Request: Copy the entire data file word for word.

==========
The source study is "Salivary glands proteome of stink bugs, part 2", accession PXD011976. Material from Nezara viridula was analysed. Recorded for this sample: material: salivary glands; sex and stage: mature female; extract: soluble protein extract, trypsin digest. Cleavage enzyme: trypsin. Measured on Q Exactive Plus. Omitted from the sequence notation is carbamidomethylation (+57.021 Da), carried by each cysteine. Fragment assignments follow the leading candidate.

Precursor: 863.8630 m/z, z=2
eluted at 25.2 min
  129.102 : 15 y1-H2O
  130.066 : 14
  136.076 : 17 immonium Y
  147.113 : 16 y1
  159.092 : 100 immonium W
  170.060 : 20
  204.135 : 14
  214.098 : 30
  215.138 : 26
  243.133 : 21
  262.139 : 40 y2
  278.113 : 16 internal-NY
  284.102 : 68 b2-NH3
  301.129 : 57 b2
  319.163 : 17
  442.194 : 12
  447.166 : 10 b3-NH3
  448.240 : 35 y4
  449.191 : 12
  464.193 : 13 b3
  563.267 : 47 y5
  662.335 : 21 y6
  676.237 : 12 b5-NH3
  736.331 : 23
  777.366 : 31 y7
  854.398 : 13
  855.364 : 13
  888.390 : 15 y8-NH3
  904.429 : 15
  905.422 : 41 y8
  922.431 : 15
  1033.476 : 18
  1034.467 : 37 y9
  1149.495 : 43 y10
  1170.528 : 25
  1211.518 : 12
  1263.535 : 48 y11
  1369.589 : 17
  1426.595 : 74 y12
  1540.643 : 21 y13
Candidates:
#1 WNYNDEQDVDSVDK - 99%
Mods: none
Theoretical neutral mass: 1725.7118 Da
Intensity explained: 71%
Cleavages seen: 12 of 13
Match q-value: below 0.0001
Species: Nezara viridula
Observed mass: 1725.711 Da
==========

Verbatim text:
The source study is "Salivary glands proteome of stink bugs, part 2", accession PXD011976. Material from Nezara viridula was analysed. Recorded for this sample: material: salivary glands; sex and stage: mature female; extract: soluble protein extract, trypsin digest. Cleavage enzyme: trypsin. Measured on Q Exactive Plus. Omitted from the sequence notation is carbamidomethylation (+57.021 Da), carried by each cysteine. Fragment assignments follow the leading candidate.

Precursor: 863.8630 m/z, z=2
eluted at 25.2 min
  129.102 : 15 y1-H2O
  130.066 : 14
  136.076 : 17 immonium Y
  147.113 : 16 y1
  159.092 : 100 immonium W
  170.060 : 20
  204.135 : 14
  214.098 : 30
  215.138 : 26
  243.133 : 21
  262.139 : 40 y2
  278.113 : 16 internal-NY
  284.102 : 68 b2-NH3
  301.129 : 57 b2
  319.163 : 17
  442.194 : 12
  447.166 : 10 b3-NH3
  448.240 : 35 y4
  449.191 : 12
  464.193 : 13 b3
  563.267 : 47 y5
  662.335 : 21 y6
  676.237 : 12 b5-NH3
  736.331 : 23
  777.366 : 31 y7
  854.398 : 13
  855.364 : 13
  888.390 : 15 y8-NH3
  904.429 : 15
  905.422 : 41 y8
  922.431 : 15
  1033.476 : 18
  1034.467 : 37 y9
  1149.495 : 43 y10
  1170.528 : 25
  1211.518 : 12
  1263.535 : 48 y11
  1369.589 : 17
  1426.595 : 74 y12
  1540.643 : 21 y13
Candidates:
#1 WNYNDEQDVDSVDK - 99%
Mods: none
Theoretical neutral mass: 1725.7118 Da
Intensity explained: 71%
Cleavages seen: 12 of 13
Match q-value: below 0.0001
Species: Nezara viridula
Observed mass: 1725.711 Da